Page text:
What of the Government's position? In spite of recent reports to the contrary, it has not changed since Blair announced the changeover plan earlier this year. At the time it was heralded by pro-Europeans as the moment he had crossed the Rubicon. In their excitement they failed to notice that he had added another condition before Britain signed up.
It was in this statement that Blair declared that it was essential for other EU countries to adopt the flexible labour markets which are central to New Labour's economic creed. During his leadership, Harold Wilson changed his mind four times on whether Britain should join the Common Market. The equally pragmatic Blair is being cleverer. He is keeping the option of joining the Euro, and the option of not joining, in the air at the same time.
It is an easy position to mock and I have called on him to take a stronger line many times. But given the symbolic hardening of the Tory position, the persistent hostility of the media and the erratic early performance of the Euro, I have also come to accept that his Wilsonian pragmatism is the only practical option available to him.
For unless he has had a cowardly change of heart in the wake of the Euro results, I take Blair's "wait and see" position to be very different from the one that Thatcher adopted over the ERM or the one held by Major in the run-up to the last election. On entry to the ERM , Lawson and Howe had to "wait and see" until they could persuade Thatcher to join. They failed to persuade her. In the end Major, as Chancellor, convinced her to join, at the wrong time and the wrong rate. Economics had nothing to do with the timing of the decision. As for the Euro, Major only promised to wait and see to keep his chancellor on board.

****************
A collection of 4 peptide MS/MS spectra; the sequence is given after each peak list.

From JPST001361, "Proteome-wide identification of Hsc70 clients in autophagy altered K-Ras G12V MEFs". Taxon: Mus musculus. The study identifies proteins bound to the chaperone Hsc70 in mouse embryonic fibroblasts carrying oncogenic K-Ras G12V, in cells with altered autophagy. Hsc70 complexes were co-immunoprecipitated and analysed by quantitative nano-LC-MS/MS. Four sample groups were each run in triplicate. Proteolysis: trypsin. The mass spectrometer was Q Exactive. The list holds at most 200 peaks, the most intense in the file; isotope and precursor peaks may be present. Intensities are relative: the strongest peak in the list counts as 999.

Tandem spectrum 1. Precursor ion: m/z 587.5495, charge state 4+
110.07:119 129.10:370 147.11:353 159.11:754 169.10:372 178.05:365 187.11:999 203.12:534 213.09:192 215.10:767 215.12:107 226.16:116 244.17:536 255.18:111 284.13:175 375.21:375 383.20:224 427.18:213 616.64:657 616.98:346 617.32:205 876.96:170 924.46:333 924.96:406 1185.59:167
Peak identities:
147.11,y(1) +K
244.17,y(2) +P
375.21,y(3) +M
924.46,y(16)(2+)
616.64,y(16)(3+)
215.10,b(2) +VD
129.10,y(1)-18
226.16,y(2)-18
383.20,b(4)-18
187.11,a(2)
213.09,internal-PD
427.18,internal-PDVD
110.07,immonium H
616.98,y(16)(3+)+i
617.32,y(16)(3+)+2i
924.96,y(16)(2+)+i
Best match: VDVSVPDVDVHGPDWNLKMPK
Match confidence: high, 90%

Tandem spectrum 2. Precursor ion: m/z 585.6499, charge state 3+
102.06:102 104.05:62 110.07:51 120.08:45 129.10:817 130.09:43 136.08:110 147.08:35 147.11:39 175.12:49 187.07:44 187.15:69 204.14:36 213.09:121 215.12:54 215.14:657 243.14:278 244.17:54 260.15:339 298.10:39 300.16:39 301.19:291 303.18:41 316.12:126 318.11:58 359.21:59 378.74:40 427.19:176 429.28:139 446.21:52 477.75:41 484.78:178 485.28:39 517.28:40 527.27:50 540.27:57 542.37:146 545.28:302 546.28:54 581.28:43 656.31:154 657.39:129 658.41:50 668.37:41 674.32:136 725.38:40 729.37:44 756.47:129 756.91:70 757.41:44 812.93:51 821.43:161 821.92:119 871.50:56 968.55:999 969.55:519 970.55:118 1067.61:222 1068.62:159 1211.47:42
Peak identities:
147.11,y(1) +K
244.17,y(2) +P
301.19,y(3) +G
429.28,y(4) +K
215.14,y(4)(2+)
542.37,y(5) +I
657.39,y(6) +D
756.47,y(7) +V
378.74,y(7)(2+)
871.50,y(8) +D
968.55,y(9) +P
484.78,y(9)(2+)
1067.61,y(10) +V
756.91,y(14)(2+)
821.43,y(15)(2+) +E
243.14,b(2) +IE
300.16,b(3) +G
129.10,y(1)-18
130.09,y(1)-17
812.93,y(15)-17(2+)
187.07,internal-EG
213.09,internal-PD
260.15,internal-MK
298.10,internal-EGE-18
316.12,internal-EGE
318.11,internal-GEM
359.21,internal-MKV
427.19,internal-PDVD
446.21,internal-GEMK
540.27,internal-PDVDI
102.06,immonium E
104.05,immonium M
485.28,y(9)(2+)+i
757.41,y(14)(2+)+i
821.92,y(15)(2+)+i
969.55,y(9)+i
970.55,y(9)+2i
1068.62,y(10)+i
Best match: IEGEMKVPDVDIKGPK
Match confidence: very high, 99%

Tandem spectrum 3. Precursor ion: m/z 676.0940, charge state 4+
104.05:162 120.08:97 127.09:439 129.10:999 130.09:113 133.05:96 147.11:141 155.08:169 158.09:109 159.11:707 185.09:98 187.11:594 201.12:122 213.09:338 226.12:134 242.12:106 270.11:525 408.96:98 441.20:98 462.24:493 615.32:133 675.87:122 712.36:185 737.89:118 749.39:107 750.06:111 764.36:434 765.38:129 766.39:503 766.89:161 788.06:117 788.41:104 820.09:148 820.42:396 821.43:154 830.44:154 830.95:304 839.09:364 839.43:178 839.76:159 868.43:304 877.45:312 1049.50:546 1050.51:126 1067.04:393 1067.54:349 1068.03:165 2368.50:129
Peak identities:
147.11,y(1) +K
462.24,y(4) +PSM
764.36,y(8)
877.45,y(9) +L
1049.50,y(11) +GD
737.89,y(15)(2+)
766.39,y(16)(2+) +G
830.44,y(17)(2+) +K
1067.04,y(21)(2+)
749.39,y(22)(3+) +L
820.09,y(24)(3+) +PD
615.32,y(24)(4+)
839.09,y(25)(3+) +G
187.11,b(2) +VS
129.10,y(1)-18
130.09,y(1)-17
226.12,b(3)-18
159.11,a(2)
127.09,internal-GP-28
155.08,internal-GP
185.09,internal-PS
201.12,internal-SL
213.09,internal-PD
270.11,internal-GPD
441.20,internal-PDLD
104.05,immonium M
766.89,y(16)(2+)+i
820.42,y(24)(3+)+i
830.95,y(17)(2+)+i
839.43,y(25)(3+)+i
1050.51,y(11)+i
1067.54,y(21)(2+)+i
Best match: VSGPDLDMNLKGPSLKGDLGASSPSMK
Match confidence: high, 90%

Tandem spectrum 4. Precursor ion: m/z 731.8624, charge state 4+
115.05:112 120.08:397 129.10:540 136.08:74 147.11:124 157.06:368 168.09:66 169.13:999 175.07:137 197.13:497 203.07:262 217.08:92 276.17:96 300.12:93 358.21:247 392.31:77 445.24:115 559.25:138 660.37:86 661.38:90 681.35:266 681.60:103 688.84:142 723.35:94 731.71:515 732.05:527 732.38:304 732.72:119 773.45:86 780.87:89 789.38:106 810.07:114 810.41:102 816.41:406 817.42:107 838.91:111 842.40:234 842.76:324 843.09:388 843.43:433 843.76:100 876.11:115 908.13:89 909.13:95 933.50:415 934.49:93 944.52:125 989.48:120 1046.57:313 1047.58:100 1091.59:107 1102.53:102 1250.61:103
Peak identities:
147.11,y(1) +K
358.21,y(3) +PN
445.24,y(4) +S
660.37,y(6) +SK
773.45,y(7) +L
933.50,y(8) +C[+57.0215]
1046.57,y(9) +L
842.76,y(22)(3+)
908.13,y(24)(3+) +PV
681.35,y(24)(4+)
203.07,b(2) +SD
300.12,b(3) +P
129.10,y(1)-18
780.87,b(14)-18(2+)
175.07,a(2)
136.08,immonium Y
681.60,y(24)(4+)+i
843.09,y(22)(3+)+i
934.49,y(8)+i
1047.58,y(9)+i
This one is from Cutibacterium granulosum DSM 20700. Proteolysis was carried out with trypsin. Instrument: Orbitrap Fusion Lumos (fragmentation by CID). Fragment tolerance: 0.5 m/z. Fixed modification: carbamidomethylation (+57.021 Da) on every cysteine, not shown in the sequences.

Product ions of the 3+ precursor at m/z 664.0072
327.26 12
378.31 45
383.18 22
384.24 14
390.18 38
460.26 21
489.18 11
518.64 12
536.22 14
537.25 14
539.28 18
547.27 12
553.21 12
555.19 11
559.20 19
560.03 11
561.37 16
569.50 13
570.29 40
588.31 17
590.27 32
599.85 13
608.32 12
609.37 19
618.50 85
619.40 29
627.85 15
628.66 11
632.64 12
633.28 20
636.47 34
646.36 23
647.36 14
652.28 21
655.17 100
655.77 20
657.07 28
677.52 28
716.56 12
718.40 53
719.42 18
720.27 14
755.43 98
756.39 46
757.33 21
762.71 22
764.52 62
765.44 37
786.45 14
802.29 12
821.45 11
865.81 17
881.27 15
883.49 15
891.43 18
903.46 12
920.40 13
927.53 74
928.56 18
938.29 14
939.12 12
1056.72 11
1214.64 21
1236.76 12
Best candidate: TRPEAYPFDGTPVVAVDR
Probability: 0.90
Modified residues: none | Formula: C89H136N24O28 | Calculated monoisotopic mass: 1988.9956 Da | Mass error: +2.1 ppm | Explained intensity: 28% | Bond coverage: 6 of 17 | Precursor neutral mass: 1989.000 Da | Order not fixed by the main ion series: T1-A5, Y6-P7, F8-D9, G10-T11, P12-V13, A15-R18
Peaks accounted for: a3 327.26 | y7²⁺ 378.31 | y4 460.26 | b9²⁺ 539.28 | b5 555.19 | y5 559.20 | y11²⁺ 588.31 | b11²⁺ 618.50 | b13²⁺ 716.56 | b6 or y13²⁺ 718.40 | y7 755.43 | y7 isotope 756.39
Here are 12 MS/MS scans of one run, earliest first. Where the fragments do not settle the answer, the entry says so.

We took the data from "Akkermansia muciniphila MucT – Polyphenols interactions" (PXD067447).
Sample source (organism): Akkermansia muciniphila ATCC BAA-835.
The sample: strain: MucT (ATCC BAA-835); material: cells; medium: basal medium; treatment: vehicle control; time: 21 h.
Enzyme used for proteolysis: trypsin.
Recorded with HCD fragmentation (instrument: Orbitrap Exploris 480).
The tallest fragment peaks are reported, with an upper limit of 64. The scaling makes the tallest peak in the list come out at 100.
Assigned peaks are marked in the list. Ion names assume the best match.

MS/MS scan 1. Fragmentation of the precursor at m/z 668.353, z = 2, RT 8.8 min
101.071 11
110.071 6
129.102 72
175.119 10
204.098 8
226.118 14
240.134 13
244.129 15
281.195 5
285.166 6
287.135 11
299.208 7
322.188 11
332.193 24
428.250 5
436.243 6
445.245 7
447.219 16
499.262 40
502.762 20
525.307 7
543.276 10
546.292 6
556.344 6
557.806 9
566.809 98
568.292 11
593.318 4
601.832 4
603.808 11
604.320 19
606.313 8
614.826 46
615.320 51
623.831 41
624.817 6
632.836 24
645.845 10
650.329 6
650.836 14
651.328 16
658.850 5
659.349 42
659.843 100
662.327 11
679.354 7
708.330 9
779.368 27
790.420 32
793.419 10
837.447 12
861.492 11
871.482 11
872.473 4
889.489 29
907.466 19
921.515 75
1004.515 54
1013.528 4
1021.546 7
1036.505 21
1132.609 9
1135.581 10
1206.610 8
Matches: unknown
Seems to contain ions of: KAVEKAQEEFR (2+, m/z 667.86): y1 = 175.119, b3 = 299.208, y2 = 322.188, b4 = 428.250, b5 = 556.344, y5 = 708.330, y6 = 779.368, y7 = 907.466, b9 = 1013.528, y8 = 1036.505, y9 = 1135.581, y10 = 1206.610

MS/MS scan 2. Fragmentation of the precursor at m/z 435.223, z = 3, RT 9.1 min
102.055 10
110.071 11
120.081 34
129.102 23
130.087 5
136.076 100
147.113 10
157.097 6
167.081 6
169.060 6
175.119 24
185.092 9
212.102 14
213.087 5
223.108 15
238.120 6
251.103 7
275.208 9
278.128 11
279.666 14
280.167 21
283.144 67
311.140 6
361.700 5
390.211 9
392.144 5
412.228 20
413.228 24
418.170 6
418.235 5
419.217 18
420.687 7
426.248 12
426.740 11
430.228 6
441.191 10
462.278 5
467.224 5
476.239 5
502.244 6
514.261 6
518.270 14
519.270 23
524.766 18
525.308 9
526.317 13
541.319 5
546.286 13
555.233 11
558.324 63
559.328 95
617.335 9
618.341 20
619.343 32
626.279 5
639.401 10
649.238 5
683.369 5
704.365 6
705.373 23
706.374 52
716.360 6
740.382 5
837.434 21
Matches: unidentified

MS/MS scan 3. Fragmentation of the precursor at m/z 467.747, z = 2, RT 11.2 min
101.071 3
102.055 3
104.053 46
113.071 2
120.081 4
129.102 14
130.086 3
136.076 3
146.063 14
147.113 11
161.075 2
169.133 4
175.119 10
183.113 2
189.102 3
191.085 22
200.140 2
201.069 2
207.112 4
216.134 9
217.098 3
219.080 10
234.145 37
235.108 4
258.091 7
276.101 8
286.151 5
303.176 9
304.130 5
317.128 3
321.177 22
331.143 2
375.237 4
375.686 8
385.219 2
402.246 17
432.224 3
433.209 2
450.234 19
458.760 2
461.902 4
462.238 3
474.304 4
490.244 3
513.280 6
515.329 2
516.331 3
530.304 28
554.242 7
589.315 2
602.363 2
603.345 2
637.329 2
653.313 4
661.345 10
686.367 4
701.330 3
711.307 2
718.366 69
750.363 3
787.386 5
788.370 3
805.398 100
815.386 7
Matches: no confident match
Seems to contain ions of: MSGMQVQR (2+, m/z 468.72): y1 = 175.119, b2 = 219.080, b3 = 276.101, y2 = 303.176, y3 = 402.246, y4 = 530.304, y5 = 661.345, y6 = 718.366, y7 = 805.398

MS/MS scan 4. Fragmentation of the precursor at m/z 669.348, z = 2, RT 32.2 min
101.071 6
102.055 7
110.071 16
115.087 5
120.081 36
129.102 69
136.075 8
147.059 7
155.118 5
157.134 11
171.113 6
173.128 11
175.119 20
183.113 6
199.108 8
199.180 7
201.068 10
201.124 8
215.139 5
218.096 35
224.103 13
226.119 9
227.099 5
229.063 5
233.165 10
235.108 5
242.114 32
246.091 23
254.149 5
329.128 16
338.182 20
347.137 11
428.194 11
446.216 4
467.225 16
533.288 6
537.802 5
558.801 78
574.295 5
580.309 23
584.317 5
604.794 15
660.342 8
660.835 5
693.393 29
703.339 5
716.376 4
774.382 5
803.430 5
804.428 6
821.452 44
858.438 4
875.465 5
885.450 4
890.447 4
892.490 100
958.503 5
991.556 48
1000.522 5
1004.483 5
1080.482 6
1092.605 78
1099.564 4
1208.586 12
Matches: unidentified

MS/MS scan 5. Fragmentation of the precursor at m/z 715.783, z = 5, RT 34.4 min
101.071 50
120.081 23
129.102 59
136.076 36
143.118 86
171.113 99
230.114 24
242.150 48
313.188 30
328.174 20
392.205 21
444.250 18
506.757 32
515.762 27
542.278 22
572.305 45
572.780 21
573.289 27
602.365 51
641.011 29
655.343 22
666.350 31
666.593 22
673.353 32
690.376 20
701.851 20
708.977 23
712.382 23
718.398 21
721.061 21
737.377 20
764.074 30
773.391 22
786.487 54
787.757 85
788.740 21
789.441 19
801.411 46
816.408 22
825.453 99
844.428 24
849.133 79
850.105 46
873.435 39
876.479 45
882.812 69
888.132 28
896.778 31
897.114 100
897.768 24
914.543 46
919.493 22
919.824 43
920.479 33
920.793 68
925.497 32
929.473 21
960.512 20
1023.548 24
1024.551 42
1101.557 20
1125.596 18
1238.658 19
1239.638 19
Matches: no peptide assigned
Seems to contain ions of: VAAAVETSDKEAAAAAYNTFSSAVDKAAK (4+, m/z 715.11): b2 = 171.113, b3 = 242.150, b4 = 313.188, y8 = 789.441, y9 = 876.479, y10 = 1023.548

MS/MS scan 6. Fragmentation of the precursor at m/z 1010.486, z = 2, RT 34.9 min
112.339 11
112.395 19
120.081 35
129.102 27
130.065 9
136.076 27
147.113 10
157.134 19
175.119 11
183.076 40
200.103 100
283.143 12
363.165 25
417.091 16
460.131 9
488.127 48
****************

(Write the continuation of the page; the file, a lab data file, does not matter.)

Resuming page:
Blair and Brown are different. I still believe that they want to join the Euro. Indeed, though Clarke and Heseltine berate Blair, their policy is precisely the same: to sign up when economic conditions permit. Neither Clarke nor Heseltine is calling for entry now.
So gripped have we become by the changing high politics of the Euro we have tended to ignore the economics. But after the European elections the politicians have decided on their roles and they are unlikely to surprise us again in the near future. Hague will play his fatally flawed ace, Blair will equivocate, the various pro-European campaigns will, I fear, continue to perform in their lacklustre, chaotic way.
But while the politics are on hold, the economics will start to change. The two most likely economic scenarios will both make the Euro more attractive. Either the pound will continue to soar, strangling manufacturing industry in its wake. Alternatively, a stronger Euro will move much closer to the level of the pound, making entry practical and much easier to advocate. For hardly the most noble two reasons - caution and deference to focus groups - the Government has stumbled across the right policy. Economics rather than high politics will determine when Britain joins the single currency.
Steve Richards is Political Editor of the `New Statesman'Reuse content